More Masters in the Whiting School Universe

Fall 2008

Financial mathematics

To be officially launched this fall, the new Master of Science in Financial Mathematics program aims to produce the next generation of financial markets leaders, by sending its graduates to brokerages, trading floors, hedge fund companies, and banks around the world. Housed within the Department of Applied Mathematics and Statistics, the Financial Mathematics master’s program is based in probability, statistics, optimization, partial differential equations, and scientific computing.

“Financial Mathematics quantifies and enables much of the modern interplay among companies, investors, and financial agents in global markets,” explains David Audley, PhD ’72, who spent 35 years in the financial markets industry before returning to Hopkins to teach a new generation of financial mathematicians.

Dan Naiman, who heads the Department of Applied Mathematics and Statistics, believes the new program will enhance students’ quantitative abilities, and strengthen their ability to communicate with specialists and non-specialists alike. “Fundamentally,” he says, “we are giving our graduates the ability to translate real-world problems into mathematical ones and determine solutions that can be applied in the global markets industry.”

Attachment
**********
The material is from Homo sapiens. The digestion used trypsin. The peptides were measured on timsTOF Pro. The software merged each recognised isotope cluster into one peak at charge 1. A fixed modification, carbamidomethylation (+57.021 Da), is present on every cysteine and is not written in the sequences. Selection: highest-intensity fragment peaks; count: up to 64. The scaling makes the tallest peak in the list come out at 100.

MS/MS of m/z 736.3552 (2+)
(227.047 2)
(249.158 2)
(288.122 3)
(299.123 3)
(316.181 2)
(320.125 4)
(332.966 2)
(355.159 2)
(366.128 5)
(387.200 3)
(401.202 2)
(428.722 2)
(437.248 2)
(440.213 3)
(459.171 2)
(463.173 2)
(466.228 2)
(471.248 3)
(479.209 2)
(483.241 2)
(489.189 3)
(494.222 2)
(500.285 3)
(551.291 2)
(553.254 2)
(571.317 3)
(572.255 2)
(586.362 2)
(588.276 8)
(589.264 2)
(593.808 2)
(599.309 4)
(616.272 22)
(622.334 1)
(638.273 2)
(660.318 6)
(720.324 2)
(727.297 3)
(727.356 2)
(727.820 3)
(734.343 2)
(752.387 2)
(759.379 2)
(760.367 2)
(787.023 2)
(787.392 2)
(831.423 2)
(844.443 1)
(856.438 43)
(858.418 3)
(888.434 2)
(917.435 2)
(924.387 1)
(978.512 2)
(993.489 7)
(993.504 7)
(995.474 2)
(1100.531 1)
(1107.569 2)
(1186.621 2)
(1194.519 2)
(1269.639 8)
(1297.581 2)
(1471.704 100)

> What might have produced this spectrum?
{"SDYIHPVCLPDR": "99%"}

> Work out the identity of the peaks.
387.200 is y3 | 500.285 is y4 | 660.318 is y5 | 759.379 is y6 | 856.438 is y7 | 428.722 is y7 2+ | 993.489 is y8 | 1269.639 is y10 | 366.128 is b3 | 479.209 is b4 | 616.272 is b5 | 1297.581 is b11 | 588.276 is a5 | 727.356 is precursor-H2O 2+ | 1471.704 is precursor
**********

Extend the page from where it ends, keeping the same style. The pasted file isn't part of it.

Master of science in engineering management

Based within the school’s Center for Leadership Education, the Master of Science in Engineering Management (MSEM) program offers an equal blend of graduate-level engineering knowledge with professional development training including communications, management, law, leadership, entrepreneurship, and technology commercialization.

Beginning this fall, students can enter the MSEM program directly after graduation from a bachelor’s program or after a few years of professional experience, but must have a bachelor’s degree in engineering, mathematical sciences, or natural science and are expected to have completed courses in accounting and marketing. And undergraduates can choose to combine the program with their undergraduate work, creating a five-year bachelor’s/master’s program.